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To get the pointer to the data in a vector we can use

vector<double> Vec;    
double* Array_Pointer = &(Vec[0]);

Is that possible to get the pointer to the data in a set? Can I use that as array pointer like above?

If not possible, what is the best way to make a vector out of set? I mean without loop over all elements.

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In a vector, that data is contiguous. How would this work in a set? –  chris Jan 24 '13 at 2:25
The data container should be contiguous in set too! Why not? I don't mean the order of elements but storage of elements. otherwise it couldn't be efficient –  Hesam Jan 24 '13 at 2:26
Not likely. It's not guaranteed to be contiguous by the standard, and making it contiguous would probably upset some complexity requirements. –  chris Jan 24 '13 at 2:28
Because one of the guarantees of set is that inserting, erasing and searching operations all have complexity O(log(n)). If the data was contiguous, it would be very difficult to keep that promise. –  Benjamin Lindley Jan 24 '13 at 2:29
You might be able to use std::priority_queue instead of std::set; this structure may have contiguous storage and is partially, but not completely, sorted. –  Potatoswatter Jan 24 '13 at 2:38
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2 Answers 2

up vote 6 down vote accepted

No, this is not necessarily possible. The C++ ISO standard explicitly guarantees contiguous storage of elements in a std::vector, so you can safely take the address of the first element and then use that pointer as if you were pointing at a raw array. Other containers in the standard library do not have this guarantee.

The reason for this is to efficiently support most operations on a std::set, the implementation needs to use complex data structures like balanced binary search trees to store and organize the data. These structures are inherently nonlinear and require nodes to be allocated and linked together. Efficiently getting this to work with the elements in a flat array would be difficult, if not impossible, in the time constraints laid out by the standard (amortized O(log n) for most operations.)

EDIT: In response to your question - there is no way to build a std::vector from a std::set without some code somewhere iterating over the set and copying the elements over. You can do this without explicitly using any loops yourself by using the std::vector range constructor:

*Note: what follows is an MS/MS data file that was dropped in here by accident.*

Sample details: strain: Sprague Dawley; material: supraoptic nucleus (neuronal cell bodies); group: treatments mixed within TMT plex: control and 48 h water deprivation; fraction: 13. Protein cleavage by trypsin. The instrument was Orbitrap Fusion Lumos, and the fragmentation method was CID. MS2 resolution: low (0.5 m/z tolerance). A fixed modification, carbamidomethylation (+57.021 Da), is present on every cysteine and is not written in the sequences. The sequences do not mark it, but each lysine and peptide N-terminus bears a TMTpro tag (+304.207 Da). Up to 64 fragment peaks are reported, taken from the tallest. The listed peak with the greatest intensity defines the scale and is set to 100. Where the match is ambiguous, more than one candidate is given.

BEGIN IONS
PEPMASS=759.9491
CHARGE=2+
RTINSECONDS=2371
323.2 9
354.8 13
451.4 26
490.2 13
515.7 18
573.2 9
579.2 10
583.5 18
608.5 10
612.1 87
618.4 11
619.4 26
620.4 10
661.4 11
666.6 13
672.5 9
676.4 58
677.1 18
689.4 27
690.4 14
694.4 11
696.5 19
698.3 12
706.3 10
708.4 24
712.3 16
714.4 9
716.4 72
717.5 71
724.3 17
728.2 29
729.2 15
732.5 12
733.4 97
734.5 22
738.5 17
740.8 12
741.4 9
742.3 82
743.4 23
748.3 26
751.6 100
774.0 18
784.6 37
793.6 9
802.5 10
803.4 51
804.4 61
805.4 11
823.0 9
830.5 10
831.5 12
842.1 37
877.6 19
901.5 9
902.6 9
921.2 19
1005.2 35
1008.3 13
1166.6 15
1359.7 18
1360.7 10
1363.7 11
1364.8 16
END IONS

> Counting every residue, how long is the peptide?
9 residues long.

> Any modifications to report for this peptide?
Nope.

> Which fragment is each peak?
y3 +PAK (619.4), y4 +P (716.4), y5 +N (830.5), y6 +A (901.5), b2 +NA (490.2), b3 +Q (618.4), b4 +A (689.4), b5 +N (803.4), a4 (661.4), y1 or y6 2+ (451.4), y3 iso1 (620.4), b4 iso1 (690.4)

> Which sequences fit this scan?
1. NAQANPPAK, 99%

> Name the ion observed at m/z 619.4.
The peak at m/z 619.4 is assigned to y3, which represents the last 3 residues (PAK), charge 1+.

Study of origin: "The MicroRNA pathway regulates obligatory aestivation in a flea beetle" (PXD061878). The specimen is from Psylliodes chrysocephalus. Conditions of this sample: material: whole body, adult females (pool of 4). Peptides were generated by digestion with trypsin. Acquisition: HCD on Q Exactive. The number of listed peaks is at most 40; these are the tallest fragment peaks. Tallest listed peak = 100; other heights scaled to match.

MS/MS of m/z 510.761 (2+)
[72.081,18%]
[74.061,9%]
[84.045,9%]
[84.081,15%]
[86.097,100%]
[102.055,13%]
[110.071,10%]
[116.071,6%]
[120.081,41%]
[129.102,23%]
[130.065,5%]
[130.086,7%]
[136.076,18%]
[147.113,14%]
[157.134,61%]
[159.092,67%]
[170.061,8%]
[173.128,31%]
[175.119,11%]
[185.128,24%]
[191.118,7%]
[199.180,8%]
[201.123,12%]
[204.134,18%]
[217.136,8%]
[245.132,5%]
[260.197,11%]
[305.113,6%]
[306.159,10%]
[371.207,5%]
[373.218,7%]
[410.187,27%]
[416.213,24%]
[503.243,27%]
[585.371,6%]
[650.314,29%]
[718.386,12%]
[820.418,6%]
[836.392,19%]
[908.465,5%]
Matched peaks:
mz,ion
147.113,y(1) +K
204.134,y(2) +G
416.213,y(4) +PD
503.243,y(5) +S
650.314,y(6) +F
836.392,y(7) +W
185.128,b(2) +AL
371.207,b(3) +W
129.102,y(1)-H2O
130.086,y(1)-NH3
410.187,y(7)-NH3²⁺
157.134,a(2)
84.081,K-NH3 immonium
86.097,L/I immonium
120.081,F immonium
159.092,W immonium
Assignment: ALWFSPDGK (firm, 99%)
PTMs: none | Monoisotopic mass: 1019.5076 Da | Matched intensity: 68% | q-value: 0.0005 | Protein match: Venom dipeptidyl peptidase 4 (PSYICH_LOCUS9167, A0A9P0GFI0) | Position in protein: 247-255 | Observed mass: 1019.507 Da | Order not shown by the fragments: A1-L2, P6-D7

std::vector<T> vec(mySet.begin(), mySet.end());

Hope this helps!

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Thanks, what is the best way to make a vector out of set? –  Hesam Jan 24 '13 at 2:33
@Hesam- See my updated answer. –  templatetypedef Jan 24 '13 at 2:34
Does it also work with map: vec(myMap.begin(), myMap.end()); ? –  Hesam Jan 24 '13 at 2:35
@Hesam- Since maps store key/value pairs, this will only work if the vector stores key/value pairs. There is no direct way to get just the keys or values this way; you'd need to use an explicit loop. –  templatetypedef Jan 24 '13 at 2:37
@templatetypedef, std::transform would work, wouldn't it? –  chris Jan 24 '13 at 2:37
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No. It's not possible to implement set in such a way that you can do this.

If you implement set in such a way that elements are stored in a single array, then when you add more elements, that array will inevitably need to be reallocated at some point. At that time, any references to existing elements will be invalidated.

One of features of set is that it guarantees that references to elements will never be invalidated if you add (or remove) other elements. As stated in [associative.reqmts]:

The insert and emplace members shall not affect the validity of iterators and references to the container, and the erase members shall invalidate only iterators and references to the erased elements.

So it's impossible to implement set in such a way that all of the elements of the set are stored in a single array.

Note that this has nothing to do with the efficiency requirements such as O(log n) insert/delete/lookup (if you squint really hard and allow for amortized O(log n) insertion time, at least), or maintaining sorted order, or anything like that. If it was just these, they could easily be handled with a data structure on top of the underlying elements, and the elements themselves could be stored in an array. It also doesn't even have anything to do with guarantees about iterator invalidation, since iterators are abstract.

No, the only thing holding you back is the reference invalidation requirement.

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